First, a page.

ghoulnextdoor:

FEARFUL SITUATION OF A FEMALE SOMNAMBULIST IN SOMERSETSHIRE |The Illustrated Police News Saturday 1 June 1867
The large illustration in our  front page is a correct representation of the perilous position of a  young girl, as seen by two spectators, on Friday last. The circumstances  are thus described in a local journal:—
“On Friday night, the 24th inst., a harrowing scene occurred at a small village near Glastonbury.  It appears that a young girl, aged seventeen, named Clara Dalrymple—who  has been in the habit of walking in her sleep on very many  occasions—rose from her bed on the night in question and opened the  window of her bedroom, which was on the fourth storey of the house, and  stepped on to a plank that ran across from her father’s residence to one  opposite. Some workmen had been repairing the latter, and—to facilitate  these operations—had neglected to remove the plank which had been  improvised as a communication between the two dwellings. Miss Dalrymple,  to the horror of two persons who had witnessed her proceedings in the  narrow passage below, stepped on this plank which gave way before she  had reached its centre, and the unfortunate girl was precipitated into  the court yard beneath—falling from a height of seventy feet. In her  descent her dress caught the arm of a lamp-post in the passage, thus  breaking her fall, and was the means of saving her life. A man, named  James Grimsby, a servant of her father’s, and Mr. W. Styant, a tradesman  in the village, were the sole witnesses of the accident. When the first  shock was over they hastened to her assistance, being at the time under  the full impression that she was dead. Such, however, proved not to be  the case. Beyond a few bruises Miss Dalrymple was in no way injured;  for, in less than half an hour after the accident, she was conversing  with her parents upon her miraculous escape.”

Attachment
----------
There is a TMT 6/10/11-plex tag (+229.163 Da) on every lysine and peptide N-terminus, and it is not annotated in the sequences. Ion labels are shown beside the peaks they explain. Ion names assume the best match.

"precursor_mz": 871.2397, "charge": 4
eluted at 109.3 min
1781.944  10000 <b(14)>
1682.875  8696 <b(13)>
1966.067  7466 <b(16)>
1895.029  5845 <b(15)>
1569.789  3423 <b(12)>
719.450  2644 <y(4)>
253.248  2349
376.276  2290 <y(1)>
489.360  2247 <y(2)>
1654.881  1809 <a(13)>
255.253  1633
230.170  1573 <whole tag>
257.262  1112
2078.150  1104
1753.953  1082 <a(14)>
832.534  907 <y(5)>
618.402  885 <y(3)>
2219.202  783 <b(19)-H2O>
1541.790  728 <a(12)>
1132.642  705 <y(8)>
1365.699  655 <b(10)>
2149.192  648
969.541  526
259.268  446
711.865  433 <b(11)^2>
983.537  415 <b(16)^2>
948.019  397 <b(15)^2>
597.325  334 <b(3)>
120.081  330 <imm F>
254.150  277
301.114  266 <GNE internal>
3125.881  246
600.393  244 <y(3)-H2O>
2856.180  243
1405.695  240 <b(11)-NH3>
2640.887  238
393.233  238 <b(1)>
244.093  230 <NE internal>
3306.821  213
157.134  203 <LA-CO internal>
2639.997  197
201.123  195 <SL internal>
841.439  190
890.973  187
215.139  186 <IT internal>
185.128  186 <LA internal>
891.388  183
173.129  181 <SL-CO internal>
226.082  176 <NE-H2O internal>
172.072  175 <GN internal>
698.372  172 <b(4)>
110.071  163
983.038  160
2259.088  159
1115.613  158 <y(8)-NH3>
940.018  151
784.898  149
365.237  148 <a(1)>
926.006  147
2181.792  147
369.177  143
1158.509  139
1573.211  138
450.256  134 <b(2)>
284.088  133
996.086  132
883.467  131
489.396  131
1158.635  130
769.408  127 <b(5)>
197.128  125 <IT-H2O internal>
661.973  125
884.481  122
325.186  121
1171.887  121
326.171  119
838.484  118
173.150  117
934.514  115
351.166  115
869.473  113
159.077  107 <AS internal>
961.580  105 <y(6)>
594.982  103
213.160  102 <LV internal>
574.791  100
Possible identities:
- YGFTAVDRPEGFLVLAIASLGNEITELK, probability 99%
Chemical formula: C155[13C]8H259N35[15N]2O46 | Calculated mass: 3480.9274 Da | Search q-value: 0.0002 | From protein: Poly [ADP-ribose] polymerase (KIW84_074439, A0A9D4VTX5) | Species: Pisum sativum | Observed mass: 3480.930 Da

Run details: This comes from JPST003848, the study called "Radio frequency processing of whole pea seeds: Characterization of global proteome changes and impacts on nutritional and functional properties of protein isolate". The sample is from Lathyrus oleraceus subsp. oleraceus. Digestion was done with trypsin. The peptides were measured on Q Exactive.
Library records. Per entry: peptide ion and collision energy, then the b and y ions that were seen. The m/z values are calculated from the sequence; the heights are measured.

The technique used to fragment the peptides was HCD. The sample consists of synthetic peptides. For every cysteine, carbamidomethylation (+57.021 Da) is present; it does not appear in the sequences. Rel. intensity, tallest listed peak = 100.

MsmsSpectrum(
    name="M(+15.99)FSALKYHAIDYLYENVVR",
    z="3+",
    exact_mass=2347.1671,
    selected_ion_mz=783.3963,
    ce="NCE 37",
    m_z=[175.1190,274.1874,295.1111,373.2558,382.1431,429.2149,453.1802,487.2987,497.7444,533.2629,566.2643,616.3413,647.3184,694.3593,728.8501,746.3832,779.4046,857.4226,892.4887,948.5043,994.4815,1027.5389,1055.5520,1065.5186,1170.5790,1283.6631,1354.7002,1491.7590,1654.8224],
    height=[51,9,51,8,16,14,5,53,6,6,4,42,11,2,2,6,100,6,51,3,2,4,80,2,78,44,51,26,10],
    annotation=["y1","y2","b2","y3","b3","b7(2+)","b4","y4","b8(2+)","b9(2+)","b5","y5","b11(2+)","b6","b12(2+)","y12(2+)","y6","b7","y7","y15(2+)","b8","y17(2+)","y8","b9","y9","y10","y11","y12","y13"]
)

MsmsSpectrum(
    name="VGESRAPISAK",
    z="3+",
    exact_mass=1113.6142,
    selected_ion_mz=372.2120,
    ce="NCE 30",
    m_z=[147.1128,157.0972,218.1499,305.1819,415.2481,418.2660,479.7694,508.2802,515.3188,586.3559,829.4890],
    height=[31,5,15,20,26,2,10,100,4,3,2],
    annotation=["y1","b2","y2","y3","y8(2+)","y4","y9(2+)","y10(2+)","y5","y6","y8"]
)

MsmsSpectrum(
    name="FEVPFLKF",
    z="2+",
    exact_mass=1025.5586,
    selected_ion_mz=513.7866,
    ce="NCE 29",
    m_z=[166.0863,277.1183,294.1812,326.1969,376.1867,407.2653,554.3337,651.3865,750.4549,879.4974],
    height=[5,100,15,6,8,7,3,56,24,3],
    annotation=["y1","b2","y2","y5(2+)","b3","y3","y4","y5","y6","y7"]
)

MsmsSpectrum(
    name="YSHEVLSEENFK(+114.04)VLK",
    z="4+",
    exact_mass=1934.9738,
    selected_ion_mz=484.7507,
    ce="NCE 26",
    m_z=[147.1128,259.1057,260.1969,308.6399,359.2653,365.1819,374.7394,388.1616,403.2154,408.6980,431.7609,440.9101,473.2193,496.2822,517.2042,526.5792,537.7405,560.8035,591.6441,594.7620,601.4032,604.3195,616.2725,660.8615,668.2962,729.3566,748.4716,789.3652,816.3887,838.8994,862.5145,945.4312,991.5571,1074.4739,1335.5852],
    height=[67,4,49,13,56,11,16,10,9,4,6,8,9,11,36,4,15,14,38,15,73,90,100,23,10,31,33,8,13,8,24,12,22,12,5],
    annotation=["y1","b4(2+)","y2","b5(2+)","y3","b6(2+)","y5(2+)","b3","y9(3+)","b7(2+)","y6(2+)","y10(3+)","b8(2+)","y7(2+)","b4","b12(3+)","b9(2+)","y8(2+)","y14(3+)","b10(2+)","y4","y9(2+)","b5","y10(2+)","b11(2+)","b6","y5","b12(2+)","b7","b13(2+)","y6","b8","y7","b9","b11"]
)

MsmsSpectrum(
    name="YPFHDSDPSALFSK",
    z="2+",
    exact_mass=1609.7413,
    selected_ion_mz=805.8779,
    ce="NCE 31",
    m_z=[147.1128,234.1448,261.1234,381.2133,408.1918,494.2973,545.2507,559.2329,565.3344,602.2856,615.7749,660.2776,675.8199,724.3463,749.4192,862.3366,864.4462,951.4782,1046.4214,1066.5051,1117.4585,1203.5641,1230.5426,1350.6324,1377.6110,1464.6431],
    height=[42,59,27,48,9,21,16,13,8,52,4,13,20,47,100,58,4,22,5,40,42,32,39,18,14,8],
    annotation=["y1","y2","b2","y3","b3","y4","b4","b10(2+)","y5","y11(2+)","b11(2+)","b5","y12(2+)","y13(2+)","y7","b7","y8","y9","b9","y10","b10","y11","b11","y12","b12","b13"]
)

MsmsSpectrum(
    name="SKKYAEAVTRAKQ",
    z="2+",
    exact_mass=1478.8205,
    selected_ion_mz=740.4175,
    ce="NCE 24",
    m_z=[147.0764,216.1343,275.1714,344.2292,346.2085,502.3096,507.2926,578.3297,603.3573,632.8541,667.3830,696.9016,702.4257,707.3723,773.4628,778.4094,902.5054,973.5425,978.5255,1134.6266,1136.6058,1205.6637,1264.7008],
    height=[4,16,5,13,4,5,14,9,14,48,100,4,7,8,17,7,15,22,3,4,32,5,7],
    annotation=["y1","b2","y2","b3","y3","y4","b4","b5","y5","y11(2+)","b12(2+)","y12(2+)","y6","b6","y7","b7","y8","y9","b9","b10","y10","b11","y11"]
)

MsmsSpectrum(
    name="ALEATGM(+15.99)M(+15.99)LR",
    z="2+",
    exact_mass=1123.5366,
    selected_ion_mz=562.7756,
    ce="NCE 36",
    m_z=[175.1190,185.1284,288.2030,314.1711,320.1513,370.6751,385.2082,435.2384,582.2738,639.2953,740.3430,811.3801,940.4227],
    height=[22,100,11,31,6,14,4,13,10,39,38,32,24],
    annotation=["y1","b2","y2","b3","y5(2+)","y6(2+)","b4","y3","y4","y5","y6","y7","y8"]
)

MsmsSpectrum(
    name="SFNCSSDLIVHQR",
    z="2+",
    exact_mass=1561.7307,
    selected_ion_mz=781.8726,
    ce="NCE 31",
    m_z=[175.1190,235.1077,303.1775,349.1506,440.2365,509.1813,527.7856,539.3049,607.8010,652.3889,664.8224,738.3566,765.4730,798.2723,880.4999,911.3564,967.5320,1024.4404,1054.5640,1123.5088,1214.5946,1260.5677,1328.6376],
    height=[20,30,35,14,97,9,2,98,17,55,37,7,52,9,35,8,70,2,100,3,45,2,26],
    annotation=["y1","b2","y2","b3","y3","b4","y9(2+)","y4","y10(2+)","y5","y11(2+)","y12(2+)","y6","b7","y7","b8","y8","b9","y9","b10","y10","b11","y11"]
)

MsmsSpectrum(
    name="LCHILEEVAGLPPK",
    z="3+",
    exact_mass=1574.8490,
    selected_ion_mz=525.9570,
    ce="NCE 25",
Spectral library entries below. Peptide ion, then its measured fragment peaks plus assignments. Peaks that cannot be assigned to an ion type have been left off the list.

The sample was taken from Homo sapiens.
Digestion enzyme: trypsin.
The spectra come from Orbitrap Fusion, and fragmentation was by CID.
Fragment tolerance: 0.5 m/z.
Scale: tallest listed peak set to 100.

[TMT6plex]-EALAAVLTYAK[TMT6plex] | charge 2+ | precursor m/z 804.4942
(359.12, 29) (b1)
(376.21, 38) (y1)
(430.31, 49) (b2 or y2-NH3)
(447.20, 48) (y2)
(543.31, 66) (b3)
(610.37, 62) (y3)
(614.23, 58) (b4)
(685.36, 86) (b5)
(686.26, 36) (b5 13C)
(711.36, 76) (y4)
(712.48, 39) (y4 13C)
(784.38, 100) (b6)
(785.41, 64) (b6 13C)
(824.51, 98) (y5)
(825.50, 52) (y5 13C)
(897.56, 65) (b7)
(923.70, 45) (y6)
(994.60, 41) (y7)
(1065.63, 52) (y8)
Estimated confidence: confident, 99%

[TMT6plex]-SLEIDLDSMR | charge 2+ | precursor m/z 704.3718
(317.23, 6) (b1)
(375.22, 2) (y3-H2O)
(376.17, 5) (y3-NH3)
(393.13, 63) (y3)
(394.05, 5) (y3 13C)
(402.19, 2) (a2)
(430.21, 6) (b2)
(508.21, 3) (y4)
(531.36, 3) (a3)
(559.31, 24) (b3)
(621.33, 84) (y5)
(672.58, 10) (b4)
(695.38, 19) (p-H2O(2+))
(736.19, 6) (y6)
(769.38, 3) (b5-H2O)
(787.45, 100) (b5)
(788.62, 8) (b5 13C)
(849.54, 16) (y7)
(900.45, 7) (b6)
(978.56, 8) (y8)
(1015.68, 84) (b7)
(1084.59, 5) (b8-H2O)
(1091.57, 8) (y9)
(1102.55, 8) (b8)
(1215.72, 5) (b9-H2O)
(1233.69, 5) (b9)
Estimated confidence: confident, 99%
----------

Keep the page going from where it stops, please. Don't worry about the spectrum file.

ghoulnextdoor:

FEARFUL SITUATION OF A FEMALE SOMNAMBULIST IN SOMERSETSHIRE |The Illustrated Police News Saturday 1 June 1867

The large illustration in our front page is a correct representation of the perilous position of a young girl, as seen by two spectators, on Friday last. The circumstances are thus described in a local journal:—

“On Friday night, the 24th inst., a harrowing scene occurred at a small village near Glastonbury. It appears that a young girl, aged seventeen, named Clara Dalrymple—who has been in the habit of walking in her sleep on very many occasions—rose from her bed on the night in question and opened the window of her bedroom, which was on the fourth storey of the house, and stepped on to a plank that ran across from her father’s residence to one opposite. Some workmen had been repairing the latter, and—to facilitate these operations—had neglected to remove the plank which had been improvised as a communication between the two dwellings. Miss Dalrymple, to the horror of two persons who had witnessed her proceedings in the narrow passage below, stepped on this plank which gave way before she had reached its centre, and the unfortunate girl was precipitated into the court yard beneath—falling from a height of seventy feet. In her descent her dress caught the arm of a lamp-post in the passage, thus breaking her fall, and was the means of saving her life. A man, named James Grimsby, a servant of her father’s, and Mr. W. Styant, a tradesman in the village, were the sole witnesses of the accident. When the first shock was over they hastened to her assistance, being at the time under the full impression that she was dead. Such, however, proved not to be the case. Beyond a few bruises Miss Dalrymple was in no way injured; for, in less than half an hour after the accident, she was conversing with her parents upon her miraculous escape.”